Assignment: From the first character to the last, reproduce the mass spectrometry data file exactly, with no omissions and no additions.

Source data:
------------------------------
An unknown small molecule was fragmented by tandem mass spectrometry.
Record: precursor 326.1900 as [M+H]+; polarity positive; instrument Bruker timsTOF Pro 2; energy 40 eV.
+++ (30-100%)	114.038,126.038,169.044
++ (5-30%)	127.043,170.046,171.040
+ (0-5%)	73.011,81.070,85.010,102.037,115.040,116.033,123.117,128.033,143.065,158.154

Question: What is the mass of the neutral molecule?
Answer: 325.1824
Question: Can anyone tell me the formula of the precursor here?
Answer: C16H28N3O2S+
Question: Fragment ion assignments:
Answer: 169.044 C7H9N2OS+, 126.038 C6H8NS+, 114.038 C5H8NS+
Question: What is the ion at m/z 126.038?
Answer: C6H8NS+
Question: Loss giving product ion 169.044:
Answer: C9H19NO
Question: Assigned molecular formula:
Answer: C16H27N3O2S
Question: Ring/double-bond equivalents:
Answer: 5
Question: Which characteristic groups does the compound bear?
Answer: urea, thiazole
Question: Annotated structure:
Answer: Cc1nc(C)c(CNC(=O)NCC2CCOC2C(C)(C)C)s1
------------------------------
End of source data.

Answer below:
An unknown small molecule was fragmented by tandem mass spectrometry.
Record: precursor 326.1900 as [M+H]+; polarity positive; instrument Bruker timsTOF Pro 2; energy 40 eV.
+++ (30-100%)	114.038,126.038,169.044
++ (5-30%)	127.043,170.046,171.040
+ (0-5%)	73.011,81.070,85.010,102.037,115.040,116.033,123.117,128.033,143.065,158.154

Question: What is the mass of the neutral molecule?
Answer: 325.1824
Question: Can anyone tell me the formula of the precursor here?
Answer: C16H28N3O2S+
Question: Fragment ion assignments:
Answer: 169.044 C7H9N2OS+, 126.038 C6H8NS+, 114.038 C5H8NS+
Question: What is the ion at m/z 126.038?
Answer: C6H8NS+
Question: Loss giving product ion 169.044:
Answer: C9H19NO
Question: Assigned molecular formula:
Answer: C16H27N3O2S
Question: Ring/double-bond equivalents:
Answer: 5
Question: Which characteristic groups does the compound bear?
Answer: urea, thiazole
Question: Annotated structure:
Answer: Cc1nc(C)c(CNC(=O)NCC2CCOC2C(C)(C)C)s1